• Petrere JA and Anderson JA (1994). Developmental toxicity studies in mice, rats, and rabbits with the anticonvulsant gabapentin. Fundam Appl Toxicol. 23 (4): 585-9. Summary: The developmental toxicity of the anticonvulsant agent gabapentin was evaluated in mice, rats, and rabbits treated by gavage throughout organogenesis. Mice received 500, 1000, or 3000 mg/kg on gestation days (GD) 6-15 and rats and rabbits received 60, 300, or 1500 mg/kg on GD 6-15 (rats) or 6-18 (rabbits). Additional groups received an equivalent volume of the vehicle, 0.8% methylcellulose, or remained untreated. All dams were observed daily for clinical signs of toxicity. In mice, body weights and food consumption were recorded on GD 0, 6, 12, 15, and 18 while in rats and rabbits these parameters were evaluated daily. Near term (mouse, GD 18; rat, GD 20; and rabbit, GD 29) each female was euthanatized, necropsies were performed, and litter and fetal data were collected. Live fetuses were examined for external, visceral, and skeletal variations and malformations. No adverse maternal or fetal effects were observed in mice or rats given doses up to 1500 or 3000 mg/kg, respectively. No treatment-related maternal or fetal effects were apparent in rabbits given 60 or 300 mg/kg. At 1500 mg/kg, one rabbit died, four others aborted, and reduced food consumption and body weight gain were observed. No other reproductive, litter, or fetal parameters were affected, except that the incidence of visceral variations in rat fetuses was slightly but statistically significantly increased at 1500 mg/kg due to a slight increase in the incidence of dilated renal pelvis. This finding was not considered biologically significant because this degree of variability has been seen in this strain of rats.(ABSTRACT TRUNCATED AT 250 WORDS). Parke-Davis Pharmaceutical Research, Division of Warner-Lambert Co., Ann Arbor, Michigan 48105.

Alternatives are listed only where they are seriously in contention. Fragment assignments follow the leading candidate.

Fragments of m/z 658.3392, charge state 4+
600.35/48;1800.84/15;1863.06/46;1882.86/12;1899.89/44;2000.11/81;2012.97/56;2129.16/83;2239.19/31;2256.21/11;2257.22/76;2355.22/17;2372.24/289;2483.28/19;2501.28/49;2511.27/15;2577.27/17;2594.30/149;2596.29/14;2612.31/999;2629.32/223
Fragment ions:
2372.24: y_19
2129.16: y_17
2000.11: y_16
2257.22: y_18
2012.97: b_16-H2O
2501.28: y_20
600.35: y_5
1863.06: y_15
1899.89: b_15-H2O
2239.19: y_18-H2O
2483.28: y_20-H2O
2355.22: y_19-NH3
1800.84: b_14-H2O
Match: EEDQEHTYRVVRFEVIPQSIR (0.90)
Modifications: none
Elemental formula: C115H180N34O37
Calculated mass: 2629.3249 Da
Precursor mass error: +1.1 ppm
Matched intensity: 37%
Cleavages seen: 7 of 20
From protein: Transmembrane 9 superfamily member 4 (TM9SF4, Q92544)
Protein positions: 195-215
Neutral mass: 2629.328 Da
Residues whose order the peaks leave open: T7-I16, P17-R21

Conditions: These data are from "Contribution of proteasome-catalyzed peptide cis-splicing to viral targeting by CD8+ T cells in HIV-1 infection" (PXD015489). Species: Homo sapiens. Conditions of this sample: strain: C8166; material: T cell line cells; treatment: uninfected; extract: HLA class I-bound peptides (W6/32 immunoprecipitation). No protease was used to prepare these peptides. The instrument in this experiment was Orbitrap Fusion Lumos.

[This message was edited by Wise Young on Jun 01, 2002 at 06:14 PM.]


                drugs and pregancy, SPASMS

                Hi Chipper,
                I'm TTC (trying to conceive) and have been working at cutting back on meds, especially for first trimester. I'd be really happy to share info back and forth, especially if my blood test next Tuesday shows a + pg test. [img]/forum/images/smilies/biggrin.gif[/img]
                Anyone know of ways to reduce spasms without using baclofen or other drugs? That's my main problem at the moment. I NEED my anti-spasm drug since my smasms have been inducing Autonomic Dyserflexia (which can kill fetuses) but the meds that I'm using have caused fetal deformities in animal studies. Yikes!


                  Phillis, since the neurontin wasn't helping me significantly, my doctor advised stopping the dosage gradually before trying to get pregnant. I believe I was told conflicting information on this drug as well -- but since 2 of the 3 experts told me to stop the drug if possible, I did so before I got pregnant. I am sorry, but I honestly don't remember what the risk factors were for the drug. I had so many questions about so many drugs that I am afraid I can't remember the risks potentially associated with neurontin.

                  I was told the risks of taking opiates during pregnancy include failure to thrive and low birth rate babies, and that doxepin had some fetal development issues associated with it (but my ob advised I remain on the doxepin, even though my anesthesiologist recommended I stop the drug). Some doctors advise their patients to stay on opiates, others request the drugs be stopped during the entire 9 months of pregnancy. Oxybutynin had no risk factors, from what I was told, but I don't know about baclofen.

                  Good luck Phillis and Dr2be! Please let me know when you get pregnant! I am looking forward to swapping ideas and advice. You can email me directly if you'd like. I know these issues will come up again when we start to worry about breastfeeding.



                    Hi, I had 2 successful although preterm births post SCI. I also have a seizure disorder so I needed some med changes. Neurontin, Depokote, and Tegretol were 3 that the geneticist recommended I not take. They were in the HIGH risk area.